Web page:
Can You Do Too Much Exercise?

By Dr Michael MacDonald


We all know that exercising too little, or not at all, can lead to several serious health issues. In the Covid-19 age, many of us are dusting off the treadmill, buying weights online, and breaking out the old running shoes. While exercising is a good practice that can improve your overall health, strengthen your body, and help ease mental health, there is such a thing as too much exercise. So how can you tell if your workout routine is too harsh?

How much should you exercise?

Most doctors’ general recommendation is to get at least 150 minutes of moderate exercise or 75 minutes of intense exercise. This amount of time is the minimum commitment you should put into your workout routine. More time is perfectly acceptable. With moderate exercise, you will be sweating a little, and breathing will be slightly more challenging than usual, but you will be able to hold a conversation over the phone or with a socially distanced friend. With intense exercise, you will likely be sweating quite a lot, and getting out more than a few words at a time will be difficult.

Signs You’re Working Out Too Much

So how do you know if you’re working out too much? There are some key indicators, and you should pay special attention to the clues your body is giving. If you’re new to working out, or it has been a while since you strapped on your running shoes, make sure to take things very slowly. Going from no physical activity to running a 5K will take your body some time to build up stamina. It can be frustrating when you know you’re capable of more than you’re currently doing, but remember the old saying, “Slow and steady wins the race.” Above all, keep an eye out for any of these warning signs that your exercise regime is too hard.

Intense soreness

While it’s perfectly acceptable to be a little sore the day after a workout, if you feel like you can’t move in the morning, you were working out too hard the day before. Muscle soreness shouldn’t cause more than a mild inconvenience that improves with an over-the-counter pain reliever. Additionally, it should get better as the day goes on and disappear within a day or two. If you are so sore that the pain lasts up to a week, you will need to tone down your workout.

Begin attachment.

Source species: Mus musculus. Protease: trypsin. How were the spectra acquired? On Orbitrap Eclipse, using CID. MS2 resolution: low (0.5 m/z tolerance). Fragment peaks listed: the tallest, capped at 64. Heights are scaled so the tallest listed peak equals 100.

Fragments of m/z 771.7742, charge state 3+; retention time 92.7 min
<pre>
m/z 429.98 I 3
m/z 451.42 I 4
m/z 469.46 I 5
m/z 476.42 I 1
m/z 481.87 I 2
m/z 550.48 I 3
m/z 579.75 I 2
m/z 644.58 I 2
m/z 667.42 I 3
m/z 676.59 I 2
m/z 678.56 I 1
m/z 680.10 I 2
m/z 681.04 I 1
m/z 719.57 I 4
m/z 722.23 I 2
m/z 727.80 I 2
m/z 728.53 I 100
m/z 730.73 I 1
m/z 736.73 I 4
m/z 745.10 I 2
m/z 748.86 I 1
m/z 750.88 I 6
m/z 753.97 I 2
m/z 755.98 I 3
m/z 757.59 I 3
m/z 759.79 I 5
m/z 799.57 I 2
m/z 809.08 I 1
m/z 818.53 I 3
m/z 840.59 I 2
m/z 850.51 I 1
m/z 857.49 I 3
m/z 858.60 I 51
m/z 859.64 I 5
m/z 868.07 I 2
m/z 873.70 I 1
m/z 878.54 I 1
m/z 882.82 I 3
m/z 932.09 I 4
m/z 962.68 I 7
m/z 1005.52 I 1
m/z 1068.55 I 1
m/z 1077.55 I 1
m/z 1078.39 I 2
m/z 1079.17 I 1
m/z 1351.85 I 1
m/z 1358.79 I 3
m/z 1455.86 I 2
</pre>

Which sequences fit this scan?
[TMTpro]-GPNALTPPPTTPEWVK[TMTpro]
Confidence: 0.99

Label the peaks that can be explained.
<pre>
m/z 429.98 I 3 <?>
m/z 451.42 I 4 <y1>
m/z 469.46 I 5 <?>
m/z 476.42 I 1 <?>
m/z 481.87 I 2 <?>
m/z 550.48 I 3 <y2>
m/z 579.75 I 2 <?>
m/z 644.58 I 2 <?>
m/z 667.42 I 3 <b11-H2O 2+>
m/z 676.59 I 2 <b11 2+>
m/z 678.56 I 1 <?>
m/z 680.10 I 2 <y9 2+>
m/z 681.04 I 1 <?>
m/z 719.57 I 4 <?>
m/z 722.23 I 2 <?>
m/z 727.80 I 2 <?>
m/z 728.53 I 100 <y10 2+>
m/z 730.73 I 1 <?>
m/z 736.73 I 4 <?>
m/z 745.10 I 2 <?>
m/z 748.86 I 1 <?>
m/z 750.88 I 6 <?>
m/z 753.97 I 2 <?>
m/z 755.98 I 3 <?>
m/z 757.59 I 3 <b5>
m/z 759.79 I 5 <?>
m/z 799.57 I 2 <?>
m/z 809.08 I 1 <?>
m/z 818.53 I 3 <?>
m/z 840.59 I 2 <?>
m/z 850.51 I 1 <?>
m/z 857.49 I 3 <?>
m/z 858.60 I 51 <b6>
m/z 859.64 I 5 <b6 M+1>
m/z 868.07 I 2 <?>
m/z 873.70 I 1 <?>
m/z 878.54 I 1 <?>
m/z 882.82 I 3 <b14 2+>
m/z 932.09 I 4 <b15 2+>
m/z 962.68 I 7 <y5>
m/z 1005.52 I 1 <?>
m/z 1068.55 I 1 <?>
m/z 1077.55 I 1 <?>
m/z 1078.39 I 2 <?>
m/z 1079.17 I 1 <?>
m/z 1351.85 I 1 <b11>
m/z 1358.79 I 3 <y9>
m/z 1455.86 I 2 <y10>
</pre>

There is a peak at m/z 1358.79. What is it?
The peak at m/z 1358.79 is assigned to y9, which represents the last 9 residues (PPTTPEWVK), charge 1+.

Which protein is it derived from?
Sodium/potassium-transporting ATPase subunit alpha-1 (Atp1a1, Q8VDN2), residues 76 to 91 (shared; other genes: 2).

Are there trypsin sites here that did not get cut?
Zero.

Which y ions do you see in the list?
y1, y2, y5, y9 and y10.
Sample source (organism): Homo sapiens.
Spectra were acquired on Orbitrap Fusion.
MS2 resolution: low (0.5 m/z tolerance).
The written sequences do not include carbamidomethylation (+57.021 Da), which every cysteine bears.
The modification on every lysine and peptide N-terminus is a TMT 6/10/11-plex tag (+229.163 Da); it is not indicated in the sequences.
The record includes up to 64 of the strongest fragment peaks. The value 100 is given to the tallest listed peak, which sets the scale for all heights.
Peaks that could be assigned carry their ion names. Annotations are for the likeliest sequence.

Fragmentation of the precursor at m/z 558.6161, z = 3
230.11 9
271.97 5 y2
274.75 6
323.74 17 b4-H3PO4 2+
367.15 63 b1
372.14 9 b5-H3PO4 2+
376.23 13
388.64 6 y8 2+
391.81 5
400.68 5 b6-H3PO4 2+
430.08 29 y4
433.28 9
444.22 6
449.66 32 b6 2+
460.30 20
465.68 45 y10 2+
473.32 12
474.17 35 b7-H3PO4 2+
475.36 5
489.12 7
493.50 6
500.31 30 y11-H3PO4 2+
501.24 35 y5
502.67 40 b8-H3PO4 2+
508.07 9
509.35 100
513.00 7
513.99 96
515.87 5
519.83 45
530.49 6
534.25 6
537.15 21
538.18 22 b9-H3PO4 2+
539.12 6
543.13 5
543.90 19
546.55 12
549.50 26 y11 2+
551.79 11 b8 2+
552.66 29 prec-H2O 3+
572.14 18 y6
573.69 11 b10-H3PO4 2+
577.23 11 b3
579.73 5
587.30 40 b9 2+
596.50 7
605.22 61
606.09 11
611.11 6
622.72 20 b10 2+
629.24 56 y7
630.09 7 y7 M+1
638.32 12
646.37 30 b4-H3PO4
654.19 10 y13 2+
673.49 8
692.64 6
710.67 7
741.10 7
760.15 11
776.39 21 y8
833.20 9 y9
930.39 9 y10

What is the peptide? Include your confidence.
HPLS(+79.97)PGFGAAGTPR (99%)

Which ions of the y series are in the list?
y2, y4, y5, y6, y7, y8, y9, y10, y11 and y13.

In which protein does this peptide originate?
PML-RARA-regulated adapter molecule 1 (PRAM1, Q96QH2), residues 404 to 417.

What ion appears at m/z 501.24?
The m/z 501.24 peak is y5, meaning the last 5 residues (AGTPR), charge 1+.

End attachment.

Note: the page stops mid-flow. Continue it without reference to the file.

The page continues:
Joint Pain

It’s normal to have a little discomfort in your joints when you first start a new routine. It’s a sign that your body is adjusting to the new ways you are using it. However, if the pain is anything more than very slight, you should immediately take rest days until the pain is gone, then adjust the intensity and type of workout before starting up again. Continuing to practice intense activities that cause joint pain can lead to lasting damage that can impact your mobility and possibly lead to painful and expensive surgeries.

Missed Periods

If you are a person that has regular periods, missing them is a possible sign of exercising too much. When your body is under too much physical stress, it shuts down functions deemed non-essential to divert energy to the systems that keep you alive, like major organs like the heart, lungs, and brain, and systems such as respiratory, circulatory, and nervous systems. You don’t need your reproductive system to survive, so the body shuts it down. While you may be thinking, “Yay! No periods!” it can cause several health issues later in life, such as decreased bone density (a risk factor for osteoporosis), trouble sleeping, and mood swings.

Putting exercise over other obligations

While making time for exercise is important, if you’re blowing off work, ignoring family and friends, or neglecting daily tasks, you may have an addiction. Exercise addiction is a real thing and a significant threat to your body, mental health, and relationships. If you’re consistently late for work because you just have to fit in that extra mile, if you’re canceling plans to spend more time at the gym, or the majority of your time is focused on exercise, you may have a problem. Addiction of any kind is a complicated situation to handle on your own, so if you suspect you have an issue or others have expressed concern, please seek help from a medical professional.


Most people have the opposite problem, but exercising too much can also be a big deal. It puts stress on your body, which can cause lasting, long-term damage. We all want to be as healthy as possible, so make sure you listen to the signals your body is sending for any warning signs. Keep in mind that there is always the possibility for too much of a good thing.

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